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Dr Sarah Berry’s research interests relate to the influence of dietary components on markers of cardiovascular disease risk; with a particular focus on the influence of food and fat structure on postprandial metabolism. Since commencing her research career at King’s in 2000, she has been the academic leader for more than 30 human nutrition studies in cardio-metabolic health. Sarah has made a leading contribution to the knowledge-base on the influence of interesterification and positional composition of triacylglycerols on postprandial metabolism. Her research also focuses on the influence of manipulation of food structure and subsequent effects on lipid and carbohydrate bioaccessibility and changes in postprandial metabolism. Sarah’s research in this area has demonstrated that nutrient bioaccessibility and the process of interesterification both influence acutely changing cardiometabolic risk factors including postprandial lipaemia, glycaemia and vascular function.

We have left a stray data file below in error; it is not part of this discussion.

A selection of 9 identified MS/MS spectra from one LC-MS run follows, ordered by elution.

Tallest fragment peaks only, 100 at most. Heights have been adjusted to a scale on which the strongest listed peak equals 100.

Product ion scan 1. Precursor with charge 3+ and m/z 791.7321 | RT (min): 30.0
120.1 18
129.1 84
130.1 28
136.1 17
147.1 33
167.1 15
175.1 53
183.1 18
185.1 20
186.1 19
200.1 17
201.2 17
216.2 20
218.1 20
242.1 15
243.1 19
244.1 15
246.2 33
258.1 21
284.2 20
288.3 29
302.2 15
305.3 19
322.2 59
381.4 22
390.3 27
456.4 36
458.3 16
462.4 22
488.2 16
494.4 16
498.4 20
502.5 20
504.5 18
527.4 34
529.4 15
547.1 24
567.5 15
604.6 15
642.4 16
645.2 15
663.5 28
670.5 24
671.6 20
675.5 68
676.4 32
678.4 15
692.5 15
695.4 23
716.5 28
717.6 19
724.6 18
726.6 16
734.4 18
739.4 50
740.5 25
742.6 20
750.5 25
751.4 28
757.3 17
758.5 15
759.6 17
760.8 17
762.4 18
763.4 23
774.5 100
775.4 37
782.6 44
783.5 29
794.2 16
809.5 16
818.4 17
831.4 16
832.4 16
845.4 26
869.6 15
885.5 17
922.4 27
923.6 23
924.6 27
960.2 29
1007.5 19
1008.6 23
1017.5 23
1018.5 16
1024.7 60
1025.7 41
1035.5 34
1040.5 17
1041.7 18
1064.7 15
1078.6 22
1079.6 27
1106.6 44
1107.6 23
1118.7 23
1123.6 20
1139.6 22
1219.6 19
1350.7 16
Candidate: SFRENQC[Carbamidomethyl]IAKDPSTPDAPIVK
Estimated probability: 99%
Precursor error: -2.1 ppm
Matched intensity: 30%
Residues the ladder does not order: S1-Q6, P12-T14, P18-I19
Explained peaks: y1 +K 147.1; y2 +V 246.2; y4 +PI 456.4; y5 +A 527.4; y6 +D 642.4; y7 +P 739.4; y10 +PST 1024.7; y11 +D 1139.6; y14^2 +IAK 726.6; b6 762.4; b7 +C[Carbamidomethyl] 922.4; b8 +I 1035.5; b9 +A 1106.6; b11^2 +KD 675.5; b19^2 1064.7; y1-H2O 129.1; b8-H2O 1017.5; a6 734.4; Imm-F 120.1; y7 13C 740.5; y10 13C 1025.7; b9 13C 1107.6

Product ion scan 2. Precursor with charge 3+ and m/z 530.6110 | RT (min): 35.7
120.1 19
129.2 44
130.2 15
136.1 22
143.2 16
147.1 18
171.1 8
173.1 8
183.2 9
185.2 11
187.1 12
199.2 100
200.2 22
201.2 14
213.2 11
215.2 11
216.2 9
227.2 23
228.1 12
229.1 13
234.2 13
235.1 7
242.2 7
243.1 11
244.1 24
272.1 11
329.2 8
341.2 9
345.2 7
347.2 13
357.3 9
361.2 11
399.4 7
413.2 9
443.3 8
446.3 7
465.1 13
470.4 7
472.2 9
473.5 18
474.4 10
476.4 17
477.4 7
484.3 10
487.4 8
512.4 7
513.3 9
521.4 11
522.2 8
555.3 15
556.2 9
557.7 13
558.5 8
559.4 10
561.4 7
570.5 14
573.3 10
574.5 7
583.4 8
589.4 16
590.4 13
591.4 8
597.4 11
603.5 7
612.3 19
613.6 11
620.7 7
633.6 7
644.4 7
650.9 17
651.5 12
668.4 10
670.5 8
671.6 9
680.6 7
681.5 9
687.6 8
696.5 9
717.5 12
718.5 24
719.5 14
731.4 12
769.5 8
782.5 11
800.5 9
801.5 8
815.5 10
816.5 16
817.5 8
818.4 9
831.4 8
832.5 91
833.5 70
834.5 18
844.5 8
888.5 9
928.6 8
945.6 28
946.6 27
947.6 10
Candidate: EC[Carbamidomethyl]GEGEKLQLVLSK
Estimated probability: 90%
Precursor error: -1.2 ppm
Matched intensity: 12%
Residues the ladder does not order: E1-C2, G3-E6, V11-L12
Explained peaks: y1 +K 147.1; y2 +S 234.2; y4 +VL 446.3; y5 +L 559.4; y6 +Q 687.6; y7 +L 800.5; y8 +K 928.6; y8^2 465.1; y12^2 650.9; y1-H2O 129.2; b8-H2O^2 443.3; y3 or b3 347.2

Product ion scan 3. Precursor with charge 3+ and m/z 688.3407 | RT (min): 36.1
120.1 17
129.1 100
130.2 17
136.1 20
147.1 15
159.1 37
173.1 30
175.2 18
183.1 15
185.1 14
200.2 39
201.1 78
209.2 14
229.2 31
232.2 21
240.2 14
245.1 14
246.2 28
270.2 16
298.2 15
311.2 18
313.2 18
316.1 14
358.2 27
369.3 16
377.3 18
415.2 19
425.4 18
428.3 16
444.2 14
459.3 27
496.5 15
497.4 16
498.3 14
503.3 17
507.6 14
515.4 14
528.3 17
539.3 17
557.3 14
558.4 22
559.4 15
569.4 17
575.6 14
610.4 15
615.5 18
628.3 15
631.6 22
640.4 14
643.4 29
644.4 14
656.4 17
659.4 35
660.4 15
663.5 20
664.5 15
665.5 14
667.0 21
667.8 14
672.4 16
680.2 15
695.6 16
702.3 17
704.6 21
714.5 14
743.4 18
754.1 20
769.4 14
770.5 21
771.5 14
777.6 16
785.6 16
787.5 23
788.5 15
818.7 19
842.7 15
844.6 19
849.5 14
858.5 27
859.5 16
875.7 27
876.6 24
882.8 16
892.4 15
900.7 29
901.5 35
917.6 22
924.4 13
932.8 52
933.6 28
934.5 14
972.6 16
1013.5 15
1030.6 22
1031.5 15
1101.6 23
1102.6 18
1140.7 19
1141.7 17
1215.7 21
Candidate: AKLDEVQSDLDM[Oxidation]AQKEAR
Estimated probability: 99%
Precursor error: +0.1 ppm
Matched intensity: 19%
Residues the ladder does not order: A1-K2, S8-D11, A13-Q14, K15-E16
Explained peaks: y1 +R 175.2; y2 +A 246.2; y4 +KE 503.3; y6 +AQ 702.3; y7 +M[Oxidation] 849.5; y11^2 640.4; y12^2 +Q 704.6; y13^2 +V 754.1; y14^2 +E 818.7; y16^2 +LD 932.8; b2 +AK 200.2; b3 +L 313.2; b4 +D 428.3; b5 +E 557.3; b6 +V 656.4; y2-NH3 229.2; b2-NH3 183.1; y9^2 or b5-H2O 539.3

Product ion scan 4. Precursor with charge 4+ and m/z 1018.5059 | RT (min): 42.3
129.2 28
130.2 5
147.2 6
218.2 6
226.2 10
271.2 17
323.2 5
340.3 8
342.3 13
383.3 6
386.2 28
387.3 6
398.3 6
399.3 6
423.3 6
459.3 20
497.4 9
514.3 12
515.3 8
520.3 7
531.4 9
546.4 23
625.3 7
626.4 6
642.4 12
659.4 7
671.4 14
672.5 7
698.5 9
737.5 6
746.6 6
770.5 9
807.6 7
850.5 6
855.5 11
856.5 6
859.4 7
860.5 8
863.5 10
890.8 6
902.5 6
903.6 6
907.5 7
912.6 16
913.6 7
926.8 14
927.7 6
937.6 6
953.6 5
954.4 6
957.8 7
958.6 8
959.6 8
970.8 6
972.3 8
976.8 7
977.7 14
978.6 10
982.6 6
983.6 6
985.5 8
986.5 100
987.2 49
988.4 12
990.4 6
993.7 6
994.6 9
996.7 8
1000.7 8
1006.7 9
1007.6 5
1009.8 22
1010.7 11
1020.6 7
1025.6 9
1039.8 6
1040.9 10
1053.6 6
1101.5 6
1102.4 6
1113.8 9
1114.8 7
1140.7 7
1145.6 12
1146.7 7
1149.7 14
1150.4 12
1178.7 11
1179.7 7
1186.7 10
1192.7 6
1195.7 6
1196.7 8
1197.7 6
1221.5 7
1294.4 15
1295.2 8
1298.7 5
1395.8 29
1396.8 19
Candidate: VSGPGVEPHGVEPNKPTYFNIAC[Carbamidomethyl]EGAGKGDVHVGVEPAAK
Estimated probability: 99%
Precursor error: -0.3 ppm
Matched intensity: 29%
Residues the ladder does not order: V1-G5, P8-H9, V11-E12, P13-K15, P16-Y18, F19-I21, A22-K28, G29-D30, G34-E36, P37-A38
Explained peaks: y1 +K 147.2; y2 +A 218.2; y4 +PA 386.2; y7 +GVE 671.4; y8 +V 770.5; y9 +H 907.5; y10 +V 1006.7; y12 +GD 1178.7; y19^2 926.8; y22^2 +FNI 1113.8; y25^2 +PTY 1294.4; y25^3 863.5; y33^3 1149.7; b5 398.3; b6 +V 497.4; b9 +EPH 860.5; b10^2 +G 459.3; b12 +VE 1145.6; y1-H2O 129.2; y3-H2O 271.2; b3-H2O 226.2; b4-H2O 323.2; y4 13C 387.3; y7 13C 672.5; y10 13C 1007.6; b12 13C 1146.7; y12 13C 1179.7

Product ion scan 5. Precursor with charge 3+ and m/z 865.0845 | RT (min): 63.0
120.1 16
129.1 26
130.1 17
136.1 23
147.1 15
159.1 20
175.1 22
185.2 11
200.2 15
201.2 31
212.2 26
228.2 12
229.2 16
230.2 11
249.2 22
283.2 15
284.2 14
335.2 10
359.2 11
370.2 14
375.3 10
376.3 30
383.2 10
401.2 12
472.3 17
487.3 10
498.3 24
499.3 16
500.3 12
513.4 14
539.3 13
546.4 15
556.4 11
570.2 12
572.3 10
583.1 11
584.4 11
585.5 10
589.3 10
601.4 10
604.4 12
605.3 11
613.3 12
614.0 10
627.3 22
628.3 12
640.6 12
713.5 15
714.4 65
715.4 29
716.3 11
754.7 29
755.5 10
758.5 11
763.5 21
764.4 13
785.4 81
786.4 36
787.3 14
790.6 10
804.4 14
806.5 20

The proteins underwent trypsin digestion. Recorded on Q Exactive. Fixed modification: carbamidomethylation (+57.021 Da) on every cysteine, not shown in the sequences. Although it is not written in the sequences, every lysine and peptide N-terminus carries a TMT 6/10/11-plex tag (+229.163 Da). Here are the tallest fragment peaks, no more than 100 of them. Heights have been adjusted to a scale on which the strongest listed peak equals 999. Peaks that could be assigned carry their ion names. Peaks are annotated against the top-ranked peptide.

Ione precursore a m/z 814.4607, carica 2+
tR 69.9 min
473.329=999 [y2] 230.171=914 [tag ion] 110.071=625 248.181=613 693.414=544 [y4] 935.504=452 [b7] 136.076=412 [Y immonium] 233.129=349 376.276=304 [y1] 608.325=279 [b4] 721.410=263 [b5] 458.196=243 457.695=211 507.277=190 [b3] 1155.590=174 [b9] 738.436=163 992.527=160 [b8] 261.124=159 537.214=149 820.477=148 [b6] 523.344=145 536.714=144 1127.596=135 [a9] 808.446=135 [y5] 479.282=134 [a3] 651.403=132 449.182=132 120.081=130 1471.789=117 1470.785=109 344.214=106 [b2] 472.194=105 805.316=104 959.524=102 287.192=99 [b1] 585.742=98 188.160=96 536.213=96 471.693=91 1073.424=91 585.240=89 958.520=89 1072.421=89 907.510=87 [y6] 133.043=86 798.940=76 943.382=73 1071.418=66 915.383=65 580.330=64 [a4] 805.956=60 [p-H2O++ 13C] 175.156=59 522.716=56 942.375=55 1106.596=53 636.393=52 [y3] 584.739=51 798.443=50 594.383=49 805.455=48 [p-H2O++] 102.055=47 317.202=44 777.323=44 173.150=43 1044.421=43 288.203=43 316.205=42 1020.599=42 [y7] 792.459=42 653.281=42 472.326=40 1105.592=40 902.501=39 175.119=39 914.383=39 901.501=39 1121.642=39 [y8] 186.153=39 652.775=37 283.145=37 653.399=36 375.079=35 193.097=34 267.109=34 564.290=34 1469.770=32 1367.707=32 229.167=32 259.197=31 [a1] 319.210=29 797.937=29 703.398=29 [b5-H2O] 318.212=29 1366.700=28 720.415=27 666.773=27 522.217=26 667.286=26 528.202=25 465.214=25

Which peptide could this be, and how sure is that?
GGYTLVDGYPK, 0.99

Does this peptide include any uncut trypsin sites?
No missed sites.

Ongoing research involves human and mechanistic studies to elucidate how markers of cardiometabolic health can be modulated following acute and chronic intakes of different fatty acids and interesterified fats, as well as studies to investigate the influence of cell wall integrity on macronutrient and micronutrient release from different plant-based foods. Sarah is also the lead nutritional scientist on an ongoing series of postprandial metabolic studies, assessing the genetic, metabolic, metagenomic, and meal-dependent effects on postprandial metabolic responses in >1,200 individuals in the UK and US.